Using Theme-based Projects to Motivate Reluctant ESL High School Students
By Guest Writer, Dr. Eugenia Krimmel
In the inner city high school setting I found many unmotivated students who were talking about dropping out of school. Some English Language Learners come to school excited to learn while others lack motivation for various reasons. I couldn’t let these students give up! I had to figure out a way to get all of my ESL students excited about learning.
One thing I found effective was the use of theme-based projects. Theme-based projects can be an effective way to help ESL students gain reading comprehension. Paper and pencil as well as multimedia projects prove to be highly motivating for all my beginning ESL high school students.
When I shifted from the antiquated ESL book series to theme-based project units, all my ELLs decided to stay in school. One 17-year-old, ESL 2 student even told me he comes to school just for my class.
Here are some ways you can use this approach in your classroom:
- I started with an art theme I called “Self-Portrait” in which we studied adjectives, artists who draw self-portraits and read short biographies. I pulled non-fiction reading materials from the internet and library books. The students created their own self-portraits, wrote their biographies, and presented these in class. The students created their self-portraits with only art supplies, not computers, although we used computers through much of the lessons.
- Other theme-based projects I used included newscasts (local, national, global), animal expert books, save the ecosystem, inventions that changed the world, and numerous others. You can be inspired by the stories or topics you already use in class. What brought excitement to the highly motivated and less motivated students was incorporating multimedia into the lessons and projects. After reading a text, gathering information, and/or researching a topic, we studied the meaning of keywords. We worked on the pronunciation/decoding of a word, part of speech in the reading, lastly we focused on the contextual meaning. If a word had multiple meanings, we would explore the others briefly.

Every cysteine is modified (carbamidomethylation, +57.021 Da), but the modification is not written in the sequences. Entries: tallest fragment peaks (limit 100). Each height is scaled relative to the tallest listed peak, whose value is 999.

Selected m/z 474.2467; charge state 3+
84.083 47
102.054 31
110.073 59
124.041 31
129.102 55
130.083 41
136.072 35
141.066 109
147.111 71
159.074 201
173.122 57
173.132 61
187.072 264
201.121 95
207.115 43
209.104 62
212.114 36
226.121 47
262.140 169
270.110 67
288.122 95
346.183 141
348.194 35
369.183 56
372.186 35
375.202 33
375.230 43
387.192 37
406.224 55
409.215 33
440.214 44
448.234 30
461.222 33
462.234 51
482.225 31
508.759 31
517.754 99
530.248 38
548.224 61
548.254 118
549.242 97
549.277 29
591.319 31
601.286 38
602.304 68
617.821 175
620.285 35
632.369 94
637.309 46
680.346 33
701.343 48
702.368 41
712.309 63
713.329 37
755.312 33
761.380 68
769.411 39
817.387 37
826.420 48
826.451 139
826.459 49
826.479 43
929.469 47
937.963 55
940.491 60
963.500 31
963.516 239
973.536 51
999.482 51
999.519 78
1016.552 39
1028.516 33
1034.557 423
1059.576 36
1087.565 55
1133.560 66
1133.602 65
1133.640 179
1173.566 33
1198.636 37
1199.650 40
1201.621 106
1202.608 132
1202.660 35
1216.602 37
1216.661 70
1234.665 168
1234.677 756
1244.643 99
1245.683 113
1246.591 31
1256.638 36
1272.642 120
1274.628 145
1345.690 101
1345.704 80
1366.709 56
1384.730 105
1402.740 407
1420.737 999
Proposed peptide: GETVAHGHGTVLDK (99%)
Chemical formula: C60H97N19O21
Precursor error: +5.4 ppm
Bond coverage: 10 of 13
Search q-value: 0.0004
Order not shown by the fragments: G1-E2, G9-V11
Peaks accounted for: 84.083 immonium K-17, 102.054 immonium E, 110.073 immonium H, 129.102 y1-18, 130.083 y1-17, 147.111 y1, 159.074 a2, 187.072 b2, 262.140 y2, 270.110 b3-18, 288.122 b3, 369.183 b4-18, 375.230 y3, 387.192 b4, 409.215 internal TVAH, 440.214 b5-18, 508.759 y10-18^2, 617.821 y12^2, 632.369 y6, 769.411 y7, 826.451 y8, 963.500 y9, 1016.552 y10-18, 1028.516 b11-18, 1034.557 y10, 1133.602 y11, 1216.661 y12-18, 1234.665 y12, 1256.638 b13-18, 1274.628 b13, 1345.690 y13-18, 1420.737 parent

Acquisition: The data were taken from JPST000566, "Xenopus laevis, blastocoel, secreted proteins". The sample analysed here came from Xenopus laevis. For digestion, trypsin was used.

- At the end of each thematic unit, the students had a project to complete from the many preceding lessons. For example, we videotaped our newscast complete with maps, signs, and nameplates on the desk. The animal experts and save the ecosystem projects both used Glogster to create online posters. The students were highly motivated by the visual media aspects of Glogster; they added text, pictures and video clips to their electronic posters. The unit on inventions culminated in building simple machines using levees and pulls, etc.
Surprisingly to me, the students did not grumble when I asked them to read a text or story because they knew it was leading to a project. Some of these students would not have learned most of the vocabulary and conceptual knowledge without enhanced motivation. The projects were the “carrots” of hard work instead of the “sticks” of inactivity. My students always had a test after the projects were completed, and probably not surprising, their scores improved greatly!
The Importance of Teaching Decoding Strategies to ESL Students
One problem I encountered was that many of my ELLs did not know the terms they were looking up in their home language. Thus, in order to help them become proficient in the English language, I also had to take the time to teach my students explicit phonics strategies so they could pronounce and understand the terms they didn’t know in their native language.
What have you found helps motivate ESL students?
Learn about an ELL reading program that combines teacher and software-led to provide data-driven reading instruction to ELL students—by responding to data and targeting specific student needs, students see the progress that keeps them motivated.
Dr. Krimmel has taught ESL for over 23 years and has worked as a K-12 ESL consultant for the past 8 years.